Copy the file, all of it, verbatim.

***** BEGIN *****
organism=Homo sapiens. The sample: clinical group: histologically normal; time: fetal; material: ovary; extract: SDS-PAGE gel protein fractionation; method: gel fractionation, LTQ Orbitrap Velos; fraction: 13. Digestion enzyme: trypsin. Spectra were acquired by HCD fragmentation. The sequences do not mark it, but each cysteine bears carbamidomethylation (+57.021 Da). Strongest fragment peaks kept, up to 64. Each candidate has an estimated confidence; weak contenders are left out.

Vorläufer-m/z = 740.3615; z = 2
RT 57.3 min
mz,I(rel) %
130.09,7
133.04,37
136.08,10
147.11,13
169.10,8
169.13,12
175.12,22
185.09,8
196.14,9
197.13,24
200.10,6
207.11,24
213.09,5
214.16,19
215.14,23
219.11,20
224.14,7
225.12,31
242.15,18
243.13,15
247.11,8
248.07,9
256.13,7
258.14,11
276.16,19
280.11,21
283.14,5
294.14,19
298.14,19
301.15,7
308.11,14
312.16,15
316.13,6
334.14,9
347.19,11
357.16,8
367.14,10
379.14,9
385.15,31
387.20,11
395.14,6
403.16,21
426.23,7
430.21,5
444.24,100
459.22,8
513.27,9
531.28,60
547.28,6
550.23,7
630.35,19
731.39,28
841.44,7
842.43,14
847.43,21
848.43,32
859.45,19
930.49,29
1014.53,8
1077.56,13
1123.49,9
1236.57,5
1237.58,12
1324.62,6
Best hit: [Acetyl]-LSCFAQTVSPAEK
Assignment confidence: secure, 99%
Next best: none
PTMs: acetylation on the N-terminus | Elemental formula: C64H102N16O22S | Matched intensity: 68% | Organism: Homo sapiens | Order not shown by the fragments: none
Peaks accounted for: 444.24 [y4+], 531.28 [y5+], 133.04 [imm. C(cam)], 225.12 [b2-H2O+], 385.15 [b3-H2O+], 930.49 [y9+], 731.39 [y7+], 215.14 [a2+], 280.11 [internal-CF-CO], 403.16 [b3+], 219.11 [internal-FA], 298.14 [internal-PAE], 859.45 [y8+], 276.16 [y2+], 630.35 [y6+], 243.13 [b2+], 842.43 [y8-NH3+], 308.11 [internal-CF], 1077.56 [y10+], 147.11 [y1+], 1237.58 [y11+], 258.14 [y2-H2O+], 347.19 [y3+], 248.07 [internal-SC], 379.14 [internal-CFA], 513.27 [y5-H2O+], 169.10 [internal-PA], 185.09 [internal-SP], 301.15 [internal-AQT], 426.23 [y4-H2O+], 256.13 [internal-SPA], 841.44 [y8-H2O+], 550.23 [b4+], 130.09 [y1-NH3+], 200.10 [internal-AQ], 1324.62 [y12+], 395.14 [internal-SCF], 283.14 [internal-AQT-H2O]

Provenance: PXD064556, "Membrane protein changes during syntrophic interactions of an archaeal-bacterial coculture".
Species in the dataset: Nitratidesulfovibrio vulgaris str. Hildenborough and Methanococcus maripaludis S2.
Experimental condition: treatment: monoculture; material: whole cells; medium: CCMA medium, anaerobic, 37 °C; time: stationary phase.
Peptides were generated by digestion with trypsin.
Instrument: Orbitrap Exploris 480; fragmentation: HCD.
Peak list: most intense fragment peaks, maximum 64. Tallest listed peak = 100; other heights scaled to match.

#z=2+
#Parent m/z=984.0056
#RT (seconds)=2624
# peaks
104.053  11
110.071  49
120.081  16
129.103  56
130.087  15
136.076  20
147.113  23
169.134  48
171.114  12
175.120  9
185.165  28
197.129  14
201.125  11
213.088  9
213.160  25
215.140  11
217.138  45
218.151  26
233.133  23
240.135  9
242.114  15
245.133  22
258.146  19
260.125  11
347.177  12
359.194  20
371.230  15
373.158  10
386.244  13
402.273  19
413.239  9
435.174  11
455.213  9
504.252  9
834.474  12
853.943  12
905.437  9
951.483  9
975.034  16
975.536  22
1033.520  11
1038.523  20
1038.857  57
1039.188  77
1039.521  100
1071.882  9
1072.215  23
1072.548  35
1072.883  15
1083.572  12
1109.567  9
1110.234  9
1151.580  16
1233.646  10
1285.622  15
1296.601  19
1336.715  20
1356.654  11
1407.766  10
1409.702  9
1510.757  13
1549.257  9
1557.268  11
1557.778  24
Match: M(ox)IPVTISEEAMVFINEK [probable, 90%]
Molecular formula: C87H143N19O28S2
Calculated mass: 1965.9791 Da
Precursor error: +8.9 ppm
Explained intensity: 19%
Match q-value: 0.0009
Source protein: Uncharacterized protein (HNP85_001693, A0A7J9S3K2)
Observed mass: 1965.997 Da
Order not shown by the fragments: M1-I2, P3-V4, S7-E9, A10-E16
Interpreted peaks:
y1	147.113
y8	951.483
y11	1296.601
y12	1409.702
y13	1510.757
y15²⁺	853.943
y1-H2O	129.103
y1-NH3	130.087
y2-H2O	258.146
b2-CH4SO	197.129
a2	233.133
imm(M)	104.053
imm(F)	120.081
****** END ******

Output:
organism=Homo sapiens. The sample: clinical group: histologically normal; time: fetal; material: ovary; extract: SDS-PAGE gel protein fractionation; method: gel fractionation, LTQ Orbitrap Velos; fraction: 13. Digestion enzyme: trypsin. Spectra were acquired by HCD fragmentation. The sequences do not mark it, but each cysteine bears carbamidomethylation (+57.021 Da). Strongest fragment peaks kept, up to 64. Each candidate has an estimated confidence; weak contenders are left out.

Vorläufer-m/z = 740.3615; z = 2
RT 57.3 min
mz,I(rel) %
130.09,7
133.04,37
136.08,10
147.11,13
169.10,8
169.13,12
175.12,22
185.09,8
196.14,9
197.13,24
200.10,6
207.11,24
213.09,5
214.16,19
215.14,23
219.11,20
224.14,7
225.12,31
242.15,18
243.13,15
247.11,8
248.07,9
256.13,7
258.14,11
276.16,19
280.11,21
283.14,5
294.14,19
298.14,19
301.15,7
308.11,14
312.16,15
316.13,6
334.14,9
347.19,11
357.16,8
367.14,10
379.14,9
385.15,31
387.20,11
395.14,6
403.16,21
426.23,7
430.21,5
444.24,100
459.22,8
513.27,9
531.28,60
547.28,6
550.23,7
630.35,19
731.39,28
841.44,7
842.43,14
847.43,21
848.43,32
859.45,19
930.49,29
1014.53,8
1077.56,13
1123.49,9
1236.57,5
1237.58,12
1324.62,6
Best hit: [Acetyl]-LSCFAQTVSPAEK
Assignment confidence: secure, 99%
Next best: none
PTMs: acetylation on the N-terminus | Elemental formula: C64H102N16O22S | Matched intensity: 68% | Organism: Homo sapiens | Order not shown by the fragments: none
Peaks accounted for: 444.24 [y4+], 531.28 [y5+], 133.04 [imm. C(cam)], 225.12 [b2-H2O+], 385.15 [b3-H2O+], 930.49 [y9+], 731.39 [y7+], 215.14 [a2+], 280.11 [internal-CF-CO], 403.16 [b3+], 219.11 [internal-FA], 298.14 [internal-PAE], 859.45 [y8+], 276.16 [y2+], 630.35 [y6+], 243.13 [b2+], 842.43 [y8-NH3+], 308.11 [internal-CF], 1077.56 [y10+], 147.11 [y1+], 1237.58 [y11+], 258.14 [y2-H2O+], 347.19 [y3+], 248.07 [internal-SC], 379.14 [internal-CFA], 513.27 [y5-H2O+], 169.10 [internal-PA], 185.09 [internal-SP], 301.15 [internal-AQT], 426.23 [y4-H2O+], 256.13 [internal-SPA], 841.44 [y8-H2O+], 550.23 [b4+], 130.09 [y1-NH3+], 200.10 [internal-AQ], 1324.62 [y12+], 395.14 [internal-SCF], 283.14 [internal-AQT-H2O]

Provenance: PXD064556, "Membrane protein changes during syntrophic interactions of an archaeal-bacterial coculture".
Species in the dataset: Nitratidesulfovibrio vulgaris str. Hildenborough and Methanococcus maripaludis S2.
Experimental condition: treatment: monoculture; material: whole cells; medium: CCMA medium, anaerobic, 37 °C; time: stationary phase.
Peptides were generated by digestion with trypsin.
Instrument: Orbitrap Exploris 480; fragmentation: HCD.
Peak list: most intense fragment peaks, maximum 64. Tallest listed peak = 100; other heights scaled to match.

#z=2+
#Parent m/z=984.0056
#RT (seconds)=2624
# peaks
104.053  11
110.071  49
120.081  16
129.103  56
130.087  15
136.076  20
147.113  23
169.134  48
171.114  12
175.120  9
185.165  28
197.129  14
201.125  11
213.088  9
213.160  25
215.140  11
217.138  45
218.151  26
233.133  23
240.135  9
242.114  15
245.133  22
258.146  19
260.125  11
347.177  12
359.194  20
371.230  15
373.158  10
386.244  13
402.273  19
413.239  9
435.174  11
455.213  9
504.252  9
834.474  12
853.943  12
905.437  9
951.483  9
975.034  16
975.536  22
1033.520  11
1038.523  20
1038.857  57
1039.188  77
1039.521  100
1071.882  9
1072.215  23
1072.548  35
1072.883  15
1083.572  12
1109.567  9
1110.234  9
1151.580  16
1233.646  10
1285.622  15
1296.601  19
1336.715  20
1356.654  11
1407.766  10
1409.702  9
1510.757  13
1549.257  9
1557.268  11
1557.778  24
Match: M(ox)IPVTISEEAMVFINEK [probable, 90%]
Molecular formula: C87H143N19O28S2
Calculated mass: 1965.9791 Da
Precursor error: +8.9 ppm
Explained intensity: 19%
Match q-value: 0.0009
Source protein: Uncharacterized protein (HNP85_001693, A0A7J9S3K2)
Observed mass: 1965.997 Da
Order not shown by the fragments: M1-I2, P3-V4, S7-E9, A10-E16
Interpreted peaks:
y1	147.113
y8	951.483
y11	1296.601
y12	1409.702
y13	1510.757
y15²⁺	853.943
y1-H2O	129.103
y1-NH3	130.087
y2-H2O	258.146
b2-CH4SO	197.129
a2	233.133
imm(M)	104.053
imm(F)	120.081